Increasing the minimum price of alcohol by 10 percent can lead to immediate and significant drops in drink-related deaths, according to a study published in the journal, Addiction. Conducted by Canadian researchers in the western province of British Columbia, the study looks at three categories of alcohol related deaths: wholly alcohol attributable, acute, and chronic.

Each death rate was analyzed from 2002 to 2009 against increases in government-set minimum prices of alcoholic drinks. The major finding relates to wholly attributable deaths in which a 10 percent price rise was followed by a 32 percent death rate drop. Researchers say the reason for the lower death rates are likely due to the fact that raising the price of cheaper drinks makes heavy drinkers drink less.

Read more on alcohol

Intimate Partner Violence and Maternal Depression May Be Associated with Child’s ADHD

Preschoolers with known exposure to intimate partner violence (IPV) or parental depression may be more likely to develop attention-deficit/hyperactivity disorder (ADHD) by the age of six and be prescribed psychotropic medication, new research from JAMA Pediatrics Journal suggests. Researchers from Indiana University looked at 2,422 children who were part of the Child Health Improvement Through Computer Automation (CHICA) program, a computer-based decision support system that combines elements for implementing clinical guidelines in pediatric practice. Researchers collected information related to IPV and mental status of the parents, as well as the child's psychotropic drug treatment between 2004 and 2012.

Fifty-eight caregivers reported a history of IPV and/or parental depressive symptoms before their child turned three. Sixty-nine reported IPV only and 704 reported depressive symptoms only during this time frame. Children of parents reporting both IPV and depressive symptoms were more likely to have a diagnosis of ADHD and children whose parents reported depressive symptoms were more likely to have been prescribed psychotropic medication. While the study doesn’t prove a cause-and-effect link between IPV and/or maternal depression and likelihood of an ADHD diagnosis, the researchers say it does show a strong association.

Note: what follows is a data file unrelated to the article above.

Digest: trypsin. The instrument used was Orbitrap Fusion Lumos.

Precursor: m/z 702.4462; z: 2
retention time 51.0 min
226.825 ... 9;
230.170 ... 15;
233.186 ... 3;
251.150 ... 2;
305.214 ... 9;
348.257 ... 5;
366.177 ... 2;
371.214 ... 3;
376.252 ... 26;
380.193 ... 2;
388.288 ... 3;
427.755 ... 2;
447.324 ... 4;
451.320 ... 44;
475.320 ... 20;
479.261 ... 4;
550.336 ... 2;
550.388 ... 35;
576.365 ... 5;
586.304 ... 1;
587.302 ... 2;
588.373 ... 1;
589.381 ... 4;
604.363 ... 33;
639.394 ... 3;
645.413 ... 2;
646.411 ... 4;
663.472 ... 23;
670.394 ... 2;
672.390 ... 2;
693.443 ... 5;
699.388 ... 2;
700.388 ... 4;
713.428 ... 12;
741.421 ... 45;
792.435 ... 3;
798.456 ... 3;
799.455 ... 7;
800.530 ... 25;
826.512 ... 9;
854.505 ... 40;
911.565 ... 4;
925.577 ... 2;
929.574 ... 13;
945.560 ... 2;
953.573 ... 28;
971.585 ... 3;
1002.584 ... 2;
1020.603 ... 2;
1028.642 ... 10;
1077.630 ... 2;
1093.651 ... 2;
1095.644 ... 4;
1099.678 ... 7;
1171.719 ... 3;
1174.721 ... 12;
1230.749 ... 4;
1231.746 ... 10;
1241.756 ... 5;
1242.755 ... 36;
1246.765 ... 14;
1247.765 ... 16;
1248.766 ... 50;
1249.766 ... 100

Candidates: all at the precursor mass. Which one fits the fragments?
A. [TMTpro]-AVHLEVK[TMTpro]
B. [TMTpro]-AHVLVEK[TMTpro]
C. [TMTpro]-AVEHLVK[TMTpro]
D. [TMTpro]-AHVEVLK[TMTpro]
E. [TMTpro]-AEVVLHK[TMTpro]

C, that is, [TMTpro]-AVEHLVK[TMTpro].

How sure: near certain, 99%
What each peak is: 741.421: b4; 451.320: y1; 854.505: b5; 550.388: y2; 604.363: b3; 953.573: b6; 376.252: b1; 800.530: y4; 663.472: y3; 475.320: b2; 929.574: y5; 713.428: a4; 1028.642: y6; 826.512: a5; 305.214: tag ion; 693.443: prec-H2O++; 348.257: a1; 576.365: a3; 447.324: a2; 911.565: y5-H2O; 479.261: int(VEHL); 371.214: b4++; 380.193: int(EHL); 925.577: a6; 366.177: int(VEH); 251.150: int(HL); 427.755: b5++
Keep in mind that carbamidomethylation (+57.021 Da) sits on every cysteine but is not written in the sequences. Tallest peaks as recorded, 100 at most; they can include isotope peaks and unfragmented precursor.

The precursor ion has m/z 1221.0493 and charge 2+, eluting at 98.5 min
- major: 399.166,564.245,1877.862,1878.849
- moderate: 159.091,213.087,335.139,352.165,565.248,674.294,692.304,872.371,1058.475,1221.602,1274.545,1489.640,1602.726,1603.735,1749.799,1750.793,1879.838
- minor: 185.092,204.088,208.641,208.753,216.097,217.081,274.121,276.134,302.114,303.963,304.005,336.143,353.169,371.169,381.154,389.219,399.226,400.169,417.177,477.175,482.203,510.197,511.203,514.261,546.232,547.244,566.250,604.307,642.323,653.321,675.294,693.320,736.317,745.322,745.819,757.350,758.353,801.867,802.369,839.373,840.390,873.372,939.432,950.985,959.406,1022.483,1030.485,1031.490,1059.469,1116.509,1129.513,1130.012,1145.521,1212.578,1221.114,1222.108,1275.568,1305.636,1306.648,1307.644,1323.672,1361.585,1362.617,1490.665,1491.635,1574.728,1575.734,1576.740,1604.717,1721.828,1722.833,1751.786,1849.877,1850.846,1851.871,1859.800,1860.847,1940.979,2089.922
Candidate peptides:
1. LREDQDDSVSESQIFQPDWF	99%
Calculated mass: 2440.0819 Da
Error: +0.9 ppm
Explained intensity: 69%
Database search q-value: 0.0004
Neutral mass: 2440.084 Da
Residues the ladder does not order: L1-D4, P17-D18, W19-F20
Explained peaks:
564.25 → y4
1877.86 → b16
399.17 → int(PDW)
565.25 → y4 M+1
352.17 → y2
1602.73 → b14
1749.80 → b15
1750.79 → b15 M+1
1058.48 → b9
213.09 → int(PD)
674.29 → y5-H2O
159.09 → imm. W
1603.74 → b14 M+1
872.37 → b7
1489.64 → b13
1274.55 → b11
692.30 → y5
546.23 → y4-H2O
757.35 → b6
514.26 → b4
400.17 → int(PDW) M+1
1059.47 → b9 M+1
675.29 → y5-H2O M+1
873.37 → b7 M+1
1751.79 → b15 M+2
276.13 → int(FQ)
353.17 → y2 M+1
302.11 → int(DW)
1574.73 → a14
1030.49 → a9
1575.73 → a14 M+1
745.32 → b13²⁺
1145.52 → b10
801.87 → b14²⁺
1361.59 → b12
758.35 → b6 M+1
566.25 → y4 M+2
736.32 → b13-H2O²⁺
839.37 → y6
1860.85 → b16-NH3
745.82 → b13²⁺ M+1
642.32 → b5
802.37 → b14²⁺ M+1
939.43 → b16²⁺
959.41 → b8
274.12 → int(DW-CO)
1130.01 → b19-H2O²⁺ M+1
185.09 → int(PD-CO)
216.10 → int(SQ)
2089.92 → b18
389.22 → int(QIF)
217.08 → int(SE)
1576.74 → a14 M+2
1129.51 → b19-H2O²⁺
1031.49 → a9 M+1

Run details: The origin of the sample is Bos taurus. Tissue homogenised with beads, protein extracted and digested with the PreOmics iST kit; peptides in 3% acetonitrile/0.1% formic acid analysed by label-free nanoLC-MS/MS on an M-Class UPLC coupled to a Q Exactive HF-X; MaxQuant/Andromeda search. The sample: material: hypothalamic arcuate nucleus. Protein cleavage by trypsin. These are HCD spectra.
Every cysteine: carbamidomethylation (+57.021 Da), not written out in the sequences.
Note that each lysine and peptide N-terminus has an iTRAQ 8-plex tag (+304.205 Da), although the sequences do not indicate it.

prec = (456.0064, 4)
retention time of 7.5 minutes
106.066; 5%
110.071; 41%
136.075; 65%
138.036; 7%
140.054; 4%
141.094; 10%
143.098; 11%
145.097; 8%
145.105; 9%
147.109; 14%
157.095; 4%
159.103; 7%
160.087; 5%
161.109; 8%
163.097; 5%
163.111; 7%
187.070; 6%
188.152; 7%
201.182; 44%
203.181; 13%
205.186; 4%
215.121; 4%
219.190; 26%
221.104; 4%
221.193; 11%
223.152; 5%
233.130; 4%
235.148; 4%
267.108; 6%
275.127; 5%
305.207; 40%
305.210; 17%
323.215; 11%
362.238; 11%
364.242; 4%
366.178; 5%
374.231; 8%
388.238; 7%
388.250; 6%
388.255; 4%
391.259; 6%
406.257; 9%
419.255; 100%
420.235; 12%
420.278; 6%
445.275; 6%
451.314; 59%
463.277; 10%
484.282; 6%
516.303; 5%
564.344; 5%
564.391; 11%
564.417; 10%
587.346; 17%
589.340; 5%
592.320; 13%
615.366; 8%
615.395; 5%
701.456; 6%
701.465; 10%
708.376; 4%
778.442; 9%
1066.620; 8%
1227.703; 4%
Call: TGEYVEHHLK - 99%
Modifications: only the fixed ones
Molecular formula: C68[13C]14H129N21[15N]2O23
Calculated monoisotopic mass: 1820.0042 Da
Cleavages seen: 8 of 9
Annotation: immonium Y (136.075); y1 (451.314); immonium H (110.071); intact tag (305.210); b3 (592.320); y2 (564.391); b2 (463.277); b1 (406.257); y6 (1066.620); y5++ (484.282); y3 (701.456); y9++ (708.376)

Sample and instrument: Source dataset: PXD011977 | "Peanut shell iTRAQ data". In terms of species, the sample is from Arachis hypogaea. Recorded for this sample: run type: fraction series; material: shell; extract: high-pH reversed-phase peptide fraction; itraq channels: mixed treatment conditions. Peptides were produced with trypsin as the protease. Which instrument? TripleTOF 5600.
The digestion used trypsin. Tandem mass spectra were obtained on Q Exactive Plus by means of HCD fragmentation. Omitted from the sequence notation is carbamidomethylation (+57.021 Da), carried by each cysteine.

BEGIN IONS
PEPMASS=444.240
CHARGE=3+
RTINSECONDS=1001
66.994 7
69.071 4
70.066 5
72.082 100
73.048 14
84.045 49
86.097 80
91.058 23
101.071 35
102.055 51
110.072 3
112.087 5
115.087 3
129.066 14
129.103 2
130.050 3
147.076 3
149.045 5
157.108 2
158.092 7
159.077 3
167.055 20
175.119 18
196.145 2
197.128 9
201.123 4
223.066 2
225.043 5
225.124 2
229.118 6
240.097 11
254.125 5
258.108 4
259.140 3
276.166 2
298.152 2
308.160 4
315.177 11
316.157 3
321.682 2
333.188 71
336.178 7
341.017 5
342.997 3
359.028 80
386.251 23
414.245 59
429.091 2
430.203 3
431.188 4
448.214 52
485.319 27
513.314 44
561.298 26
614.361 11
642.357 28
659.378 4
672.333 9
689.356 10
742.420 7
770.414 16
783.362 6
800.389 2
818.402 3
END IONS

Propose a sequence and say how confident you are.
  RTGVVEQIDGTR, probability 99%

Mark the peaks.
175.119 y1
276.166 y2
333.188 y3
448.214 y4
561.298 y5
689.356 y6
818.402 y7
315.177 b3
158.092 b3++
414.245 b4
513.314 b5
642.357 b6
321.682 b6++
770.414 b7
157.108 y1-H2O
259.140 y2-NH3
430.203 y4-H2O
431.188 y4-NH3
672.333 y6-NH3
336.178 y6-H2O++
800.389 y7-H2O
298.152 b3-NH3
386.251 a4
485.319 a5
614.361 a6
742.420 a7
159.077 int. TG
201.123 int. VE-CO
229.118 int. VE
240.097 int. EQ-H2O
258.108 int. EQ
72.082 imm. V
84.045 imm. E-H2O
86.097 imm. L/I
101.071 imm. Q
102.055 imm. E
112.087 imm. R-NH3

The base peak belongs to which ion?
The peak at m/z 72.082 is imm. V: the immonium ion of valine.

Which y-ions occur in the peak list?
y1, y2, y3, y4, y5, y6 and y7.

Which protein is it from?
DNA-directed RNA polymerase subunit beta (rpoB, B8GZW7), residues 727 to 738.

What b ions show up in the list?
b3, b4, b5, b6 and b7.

The American Association of Obstetrics and Gynecology recently issued guidelines recommending that women get screened by their physicians for intimate partner violence at regular intervals, including during pregnancy. The U.S. Preventive Services Task Force, which advises the Department of Health and Human Services, recently issued final guidelines for doctors to screen women of childbearing age for intimate partner violence and either provide or refer women who appear to be victims of IPV for services.

Read more on pediatrics

Jan 16 2013
Comments

Public Health News Roundup: January 16

CNN: President Will Call for Wider Gun Control
CNN is reporting that when President Obama releases his list of gun control proposals later today, they will include a ban on assault weapons, restrictions on high-capacity ammunition magazines, stronger background checks for people purchasing guns and increased funding for U.S. mental health services and school safety efforts. Read more on violence.

DOT Proposes Minimum Sound Rules for Hybrid, Electric Cars
The U.S. Department of Transportation (DOT) is proposing  minimum sound standards for electric and hybrid cars to help make pedestrians and bicyclists more aware of the cars when the vehicles are approaching.  

According to DOT, electric and hybrid vehicles do not rely on traditional gas or diesel-powered engines at low speeds, making them much quieter and more difficult to hear when they approach people walking or biking. DOT estimates that the proposals could result in 2,800 fewer pedestrian and cyclist injuries over the life of each model year of hybrid cars, trucks and vans and low speed vehicles, compared to vehicles without sound.

New sounds for the cars created by car manufacturers would need to be detectable under a wide range of street noises and other ambient background sounds when the vehicle is traveling under 18 miles per hour. A sixty day comment period on the new proposals begins today. Read more on safety.

New NIH-Supported Alzheimer's Studies to Focus on Prevention and Innovative Treatments
With a goal of effectively treating and preventing new cases of Alzheimer’s disease by 2025, the National Institutes of Health (NIH) has announced funding for four major studies: drug and exercise interventions for people in the early stages of the disease, a new drug to reduce agitation in people with the disease, and a new approach to faster testing of drugs in clinical trials. Read more on aging.